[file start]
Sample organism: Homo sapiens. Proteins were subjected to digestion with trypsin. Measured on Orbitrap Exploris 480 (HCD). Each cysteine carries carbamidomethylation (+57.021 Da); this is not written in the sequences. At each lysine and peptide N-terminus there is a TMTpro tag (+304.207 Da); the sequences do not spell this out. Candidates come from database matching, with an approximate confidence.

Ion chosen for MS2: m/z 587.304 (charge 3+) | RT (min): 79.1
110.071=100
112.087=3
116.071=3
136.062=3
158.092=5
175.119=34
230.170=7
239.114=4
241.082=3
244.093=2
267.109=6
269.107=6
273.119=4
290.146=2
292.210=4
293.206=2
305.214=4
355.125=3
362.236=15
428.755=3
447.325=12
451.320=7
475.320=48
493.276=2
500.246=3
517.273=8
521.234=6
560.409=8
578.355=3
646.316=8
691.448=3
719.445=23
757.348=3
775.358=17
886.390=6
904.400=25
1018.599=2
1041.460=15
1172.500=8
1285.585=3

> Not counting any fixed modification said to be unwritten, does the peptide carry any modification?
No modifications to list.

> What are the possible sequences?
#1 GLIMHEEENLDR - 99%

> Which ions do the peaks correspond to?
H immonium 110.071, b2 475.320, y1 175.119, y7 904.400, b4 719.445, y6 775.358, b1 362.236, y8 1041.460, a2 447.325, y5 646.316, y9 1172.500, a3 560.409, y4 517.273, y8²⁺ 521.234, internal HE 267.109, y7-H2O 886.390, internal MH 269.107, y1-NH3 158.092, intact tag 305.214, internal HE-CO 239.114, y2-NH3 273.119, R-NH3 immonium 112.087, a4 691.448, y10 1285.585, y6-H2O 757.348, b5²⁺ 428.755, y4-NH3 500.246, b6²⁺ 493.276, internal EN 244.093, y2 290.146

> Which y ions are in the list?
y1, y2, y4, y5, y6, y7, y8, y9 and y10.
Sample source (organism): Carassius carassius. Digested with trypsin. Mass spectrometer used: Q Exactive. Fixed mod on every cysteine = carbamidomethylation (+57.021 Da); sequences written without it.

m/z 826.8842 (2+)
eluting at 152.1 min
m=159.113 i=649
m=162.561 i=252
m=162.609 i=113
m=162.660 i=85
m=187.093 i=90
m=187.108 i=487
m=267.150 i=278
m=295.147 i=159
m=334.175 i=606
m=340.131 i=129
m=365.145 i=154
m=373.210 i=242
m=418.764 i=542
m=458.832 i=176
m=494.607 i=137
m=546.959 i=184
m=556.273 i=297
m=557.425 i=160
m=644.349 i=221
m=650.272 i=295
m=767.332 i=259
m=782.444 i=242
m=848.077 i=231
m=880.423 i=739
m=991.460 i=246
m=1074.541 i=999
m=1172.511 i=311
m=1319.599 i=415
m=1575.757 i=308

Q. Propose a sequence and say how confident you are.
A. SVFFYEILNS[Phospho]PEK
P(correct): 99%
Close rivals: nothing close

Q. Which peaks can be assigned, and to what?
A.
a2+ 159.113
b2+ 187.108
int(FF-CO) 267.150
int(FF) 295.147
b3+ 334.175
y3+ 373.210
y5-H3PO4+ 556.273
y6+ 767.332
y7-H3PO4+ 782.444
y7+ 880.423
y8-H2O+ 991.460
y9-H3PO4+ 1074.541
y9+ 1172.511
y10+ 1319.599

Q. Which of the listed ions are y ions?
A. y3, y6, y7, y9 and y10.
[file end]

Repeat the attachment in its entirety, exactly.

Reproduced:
Sample organism: Homo sapiens. Proteins were subjected to digestion with trypsin. Measured on Orbitrap Exploris 480 (HCD). Each cysteine carries carbamidomethylation (+57.021 Da); this is not written in the sequences. At each lysine and peptide N-terminus there is a TMTpro tag (+304.207 Da); the sequences do not spell this out. Candidates come from database matching, with an approximate confidence.

Ion chosen for MS2: m/z 587.304 (charge 3+) | RT (min): 79.1
110.071=100
112.087=3
116.071=3
136.062=3
158.092=5
175.119=34
230.170=7
239.114=4
241.082=3
244.093=2
267.109=6
269.107=6
273.119=4
290.146=2
292.210=4
293.206=2
305.214=4
355.125=3
362.236=15
428.755=3
447.325=12
451.320=7
475.320=48
493.276=2
500.246=3
517.273=8
521.234=6
560.409=8
578.355=3
646.316=8
691.448=3
719.445=23
757.348=3
775.358=17
886.390=6
904.400=25
1018.599=2
1041.460=15
1172.500=8
1285.585=3

> Not counting any fixed modification said to be unwritten, does the peptide carry any modification?
No modifications to list.

> What are the possible sequences?
#1 GLIMHEEENLDR - 99%

> Which ions do the peaks correspond to?
H immonium 110.071, b2 475.320, y1 175.119, y7 904.400, b4 719.445, y6 775.358, b1 362.236, y8 1041.460, a2 447.325, y5 646.316, y9 1172.500, a3 560.409, y4 517.273, y8²⁺ 521.234, internal HE 267.109, y7-H2O 886.390, internal MH 269.107, y1-NH3 158.092, intact tag 305.214, internal HE-CO 239.114, y2-NH3 273.119, R-NH3 immonium 112.087, a4 691.448, y10 1285.585, y6-H2O 757.348, b5²⁺ 428.755, y4-NH3 500.246, b6²⁺ 493.276, internal EN 244.093, y2 290.146

> Which y ions are in the list?
y1, y2, y4, y5, y6, y7, y8, y9 and y10.
Sample source (organism): Carassius carassius. Digested with trypsin. Mass spectrometer used: Q Exactive. Fixed mod on every cysteine = carbamidomethylation (+57.021 Da); sequences written without it.

m/z 826.8842 (2+)
eluting at 152.1 min
m=159.113 i=649
m=162.561 i=252
m=162.609 i=113
m=162.660 i=85
m=187.093 i=90
m=187.108 i=487
m=267.150 i=278
m=295.147 i=159
m=334.175 i=606
m=340.131 i=129
m=365.145 i=154
m=373.210 i=242
m=418.764 i=542
m=458.832 i=176
m=494.607 i=137
m=546.959 i=184
m=556.273 i=297
m=557.425 i=160
m=644.349 i=221
m=650.272 i=295
m=767.332 i=259
m=782.444 i=242
m=848.077 i=231
m=880.423 i=739
m=991.460 i=246
m=1074.541 i=999
m=1172.511 i=311
m=1319.599 i=415
m=1575.757 i=308

Q. Propose a sequence and say how confident you are.
A. SVFFYEILNS[Phospho]PEK
P(correct): 99%
Close rivals: nothing close

Q. Which peaks can be assigned, and to what?
A.
a2+ 159.113
b2+ 187.108
int(FF-CO) 267.150
int(FF) 295.147
b3+ 334.175
y3+ 373.210
y5-H3PO4+ 556.273
y6+ 767.332
y7-H3PO4+ 782.444
y7+ 880.423
y8-H2O+ 991.460
y9-H3PO4+ 1074.541
y9+ 1172.511
y10+ 1319.599

Q. Which of the listed ions are y ions?
A. y3, y6, y7, y9 and y10.